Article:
Sec. in FIRST EXCAVATION OF BUDDHIST SHRINES 245
Paris. This accounts for the hardness of almost all the pieces from D. I and the relatively good preservation of their surface, including the colouring. The stucco of the walls, on the other hand, being soft in comparison and friable, proves to consist of loess containing a considerable proportion of true clay. A special distemper was probably applied to prepare its surface for frescoes. The fact that the stucco of the large reliefs and images at Dandân-Uiliq, as well as at the other sites, was invariably made up of loess like that of the walls, explains why, of the large image or images which the shrine D. 1 must be supposed to have once contained, nothing turned up in the débris but a life-size finger in red clay (D. I. 14). It is probable, however, that the colossal hand grasping a billet (D. T. o 12), made of the same friable stucco, which Turdi had brought from his previous visit, was also obtained in this ruin.
Turning to individual pieces recovered from the wall decorations of D. 1. we may specially notice the small relief figure D. 1. I1 (Plate LV), represented in a series of replicas, of a Buddha standing with the R. hand raised in the Abhaya-mudrâ. attitude, but brought across the centre of the breast. D. 1. 99 (see Plate LV), one of several replicas, shows a small Bodhisattva seated on a lotus and surrounded by an elaborate vesica, and D. T. 05 on the same plate a more carefully modelled head of a Buddha or Bodhisattva. The graceful figure of a garland-holding woman rising from a lotus (D. T. 02, D. 1. II o, D. I. 014) which Plate LVI illustrates, is probably meant for a Gandharvi, and must have been a favourite decorative theme with the local artists ; for her figure reappears in a variety of poses and sizes among the stucco reliefs from the walls of other shrines (see Plate LVI). The female head reproduced in Plate LIV from D. 1. 90, one of several fragmentary specimens (comp. D. 1. 18, 43, 89) must also, in view of the curious hairdress, be attributed to a Gandharvi, though of a somewhat different type.
Among the fragments of relief ornaments, D. 1. 42 (Plate LIV) serves to illustrate the frequently recurring half-round border of a vesica, showing rows of overlapping lotus-petals originally in alternate colours (comp. D. n. 34 in same Plate). D. I. 87 (Plate LV I I) is a specimen of a curious ornament representing tongues of flames in varied colours, which seems to have regularly adjoined the border just noticed (comp. D. ii. 55, 89, Plate LV). Peculiar to D. 1, and distinctly graceful in design, are the floral ornaments (see Plate LVI I) showing vine scrolls and grapes (D. 1. 114 ; also D. 1. 53 in Plate LIV), lotus leaves springing from a moulding of beads (D. 1. 6o, 74), lotus petals (D. T. oII) or conventional chrysanthemum leaves (D. i. 012). Jewel-shaped ornaments are illustrated by D. i. 10 (Plate LVII), D. I. 44 (Plate LV).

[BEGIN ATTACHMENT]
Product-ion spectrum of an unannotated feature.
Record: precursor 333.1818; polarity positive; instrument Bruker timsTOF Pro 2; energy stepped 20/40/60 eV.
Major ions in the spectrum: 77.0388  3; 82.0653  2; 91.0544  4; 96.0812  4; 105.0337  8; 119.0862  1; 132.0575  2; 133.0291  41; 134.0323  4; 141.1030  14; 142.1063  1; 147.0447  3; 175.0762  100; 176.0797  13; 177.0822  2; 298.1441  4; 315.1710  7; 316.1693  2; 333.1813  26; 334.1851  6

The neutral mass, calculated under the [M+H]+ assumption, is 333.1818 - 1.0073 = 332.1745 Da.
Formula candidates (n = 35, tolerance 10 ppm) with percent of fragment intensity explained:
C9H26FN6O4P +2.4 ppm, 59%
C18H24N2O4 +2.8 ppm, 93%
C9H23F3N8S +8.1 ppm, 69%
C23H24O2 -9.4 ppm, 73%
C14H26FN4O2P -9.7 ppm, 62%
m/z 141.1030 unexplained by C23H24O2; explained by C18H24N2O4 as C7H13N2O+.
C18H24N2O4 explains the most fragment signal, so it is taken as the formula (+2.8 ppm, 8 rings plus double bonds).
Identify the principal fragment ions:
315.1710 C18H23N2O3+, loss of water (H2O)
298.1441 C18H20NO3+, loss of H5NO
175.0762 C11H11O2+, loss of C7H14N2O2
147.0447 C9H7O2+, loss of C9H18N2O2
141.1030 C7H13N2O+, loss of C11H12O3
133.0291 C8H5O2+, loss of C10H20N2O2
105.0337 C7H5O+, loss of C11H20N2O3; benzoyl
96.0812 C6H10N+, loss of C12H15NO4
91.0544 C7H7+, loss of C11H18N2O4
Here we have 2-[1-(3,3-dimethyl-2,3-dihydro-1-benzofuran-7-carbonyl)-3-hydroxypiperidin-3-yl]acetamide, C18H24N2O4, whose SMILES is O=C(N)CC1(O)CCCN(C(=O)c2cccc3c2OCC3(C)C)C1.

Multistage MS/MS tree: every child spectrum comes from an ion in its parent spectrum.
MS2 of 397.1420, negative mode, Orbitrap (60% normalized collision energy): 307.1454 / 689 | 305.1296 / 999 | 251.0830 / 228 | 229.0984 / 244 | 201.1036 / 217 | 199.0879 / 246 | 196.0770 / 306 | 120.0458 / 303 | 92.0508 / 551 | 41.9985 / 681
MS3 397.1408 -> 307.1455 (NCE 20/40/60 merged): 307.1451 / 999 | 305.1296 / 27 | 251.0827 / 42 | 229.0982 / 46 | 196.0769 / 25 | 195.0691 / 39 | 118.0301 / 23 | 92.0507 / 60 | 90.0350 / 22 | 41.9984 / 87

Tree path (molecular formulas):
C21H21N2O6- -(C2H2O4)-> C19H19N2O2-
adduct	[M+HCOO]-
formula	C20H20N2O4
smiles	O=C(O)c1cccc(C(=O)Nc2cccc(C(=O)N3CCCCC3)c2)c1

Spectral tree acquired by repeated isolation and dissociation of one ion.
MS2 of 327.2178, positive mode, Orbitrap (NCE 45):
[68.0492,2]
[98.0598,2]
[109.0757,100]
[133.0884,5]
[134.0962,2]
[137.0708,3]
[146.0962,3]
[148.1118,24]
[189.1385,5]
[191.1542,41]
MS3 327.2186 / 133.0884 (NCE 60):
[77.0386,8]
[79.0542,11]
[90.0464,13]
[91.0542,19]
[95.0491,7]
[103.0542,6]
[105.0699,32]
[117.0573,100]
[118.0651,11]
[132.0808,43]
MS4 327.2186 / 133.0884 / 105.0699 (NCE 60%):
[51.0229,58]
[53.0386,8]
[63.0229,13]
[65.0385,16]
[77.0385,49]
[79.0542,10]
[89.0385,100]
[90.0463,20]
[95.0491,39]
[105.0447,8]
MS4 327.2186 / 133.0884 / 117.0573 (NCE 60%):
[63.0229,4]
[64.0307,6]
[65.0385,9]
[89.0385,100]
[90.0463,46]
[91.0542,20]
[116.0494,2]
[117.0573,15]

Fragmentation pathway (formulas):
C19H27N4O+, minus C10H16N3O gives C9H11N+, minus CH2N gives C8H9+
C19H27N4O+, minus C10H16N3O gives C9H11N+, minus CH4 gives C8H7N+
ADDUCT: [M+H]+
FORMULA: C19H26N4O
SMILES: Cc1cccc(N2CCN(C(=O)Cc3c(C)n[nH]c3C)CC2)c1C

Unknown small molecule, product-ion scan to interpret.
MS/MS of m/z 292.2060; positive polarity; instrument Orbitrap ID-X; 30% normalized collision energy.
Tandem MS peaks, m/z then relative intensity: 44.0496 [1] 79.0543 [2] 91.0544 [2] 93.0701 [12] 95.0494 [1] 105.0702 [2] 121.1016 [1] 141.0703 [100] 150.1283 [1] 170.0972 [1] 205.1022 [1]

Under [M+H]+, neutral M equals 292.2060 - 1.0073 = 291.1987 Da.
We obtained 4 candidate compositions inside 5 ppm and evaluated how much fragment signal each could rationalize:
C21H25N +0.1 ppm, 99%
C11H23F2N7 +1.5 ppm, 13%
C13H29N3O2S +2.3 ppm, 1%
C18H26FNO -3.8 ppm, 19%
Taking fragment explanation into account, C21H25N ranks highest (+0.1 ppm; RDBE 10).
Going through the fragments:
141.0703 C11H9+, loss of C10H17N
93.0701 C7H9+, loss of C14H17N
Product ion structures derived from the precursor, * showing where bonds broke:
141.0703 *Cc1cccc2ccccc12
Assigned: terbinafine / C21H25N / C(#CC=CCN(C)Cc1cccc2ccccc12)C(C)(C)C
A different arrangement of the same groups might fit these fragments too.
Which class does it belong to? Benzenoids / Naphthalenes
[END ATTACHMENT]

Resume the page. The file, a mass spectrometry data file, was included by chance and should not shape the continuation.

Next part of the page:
The clearing of this single small ruin not only yielded a large number of sculptural fragments showing unmistakable affinity to the Buddhist art of Gandhâra, but supplied me with the indications needed in order to start the systematic excavation of structures more deeply buried in the sand. So when on the next day I proceeded to the group of ruins situated half a mile to the south of my camp, where on my first rapid survey I had noticed a number of small buildings well covered by the sand and thus giving promise of better preservation, I was able with some assurance to gauge their construction and character, though only the broken and bleached ends of posts were visible above the sand. The arrangement of these, in the case of the easternmost structure D. II, is shown by the accompanying photograph, Fig. 28, as it appeared before excavation. Together with a bit of fresco-covered wall laid bare by some recent burrowing of Turdi's party, it suggested two small temple cellas. The excavations commenced here soon proved the surmise to be true, and in addition revealed unexpectedly- rich relics of the sculptures and frescoes which had once adorned the cellas. Their constructive features and adornment proved typical of those observed in other shrines subsequently excavated at this site, and may therefore be described in some detail.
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